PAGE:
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Echinocereus

Hedgehog Cactus
Cactaceae
Cacti and succulents

Nearly 50 species of hedgehog cactus grow in the southwestern U.S. and northern Mexico, with some growing at fairly high elevations in Utah and Colorado, where they are subject to freezing temperatures. All have cylindrical, ribbed bodies in clumps; showy red, yellow, purple, or white flowers with many rows of petals; and fleshy fruit, edible in some species. Although cold hardy in most zones, and often seen in collections, they are used in landscaping chiefly in desert or interior mountain gardens.

Echinocereus engelmannii (photo courtesy of Scott Calhoun)
Echinocereus engelmannii (photo courtesy of Scott Calhoun)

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Echinocereus engelmannii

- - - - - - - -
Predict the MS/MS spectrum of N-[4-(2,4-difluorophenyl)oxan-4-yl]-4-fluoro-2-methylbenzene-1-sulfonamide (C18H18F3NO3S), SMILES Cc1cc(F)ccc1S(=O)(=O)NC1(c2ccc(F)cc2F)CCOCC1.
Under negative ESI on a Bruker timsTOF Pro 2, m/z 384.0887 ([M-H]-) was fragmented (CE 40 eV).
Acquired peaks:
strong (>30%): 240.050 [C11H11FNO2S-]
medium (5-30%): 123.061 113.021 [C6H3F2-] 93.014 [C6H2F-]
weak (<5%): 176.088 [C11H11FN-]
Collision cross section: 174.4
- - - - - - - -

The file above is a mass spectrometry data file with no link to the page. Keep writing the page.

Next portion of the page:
Clumps up to 1–2 ft. tall and 3 ft. wide, with 3–4-in.-thick stems. Lavender to deep purplish red flowers 2–3 in. wide. Inch-long red fruits are edible.

Echinocereus triglochidiatus ‘Melanacanthus’ (photo courtesy of Denver Botanic Gardens)
Echinocereus triglochidiatus ‘Melanacanthus’ (photo courtesy of Denver Botanic Gardens)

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Echinocereus triglochidiatus

Grows in clumps up to 1 ft. tall and 3 ft. wide, with hundreds of spiny, 2–3-in.-diameter stems. Orange to red, 3 1/2-in. flowers appear in early summer and are followed by inedible pink to red fruit.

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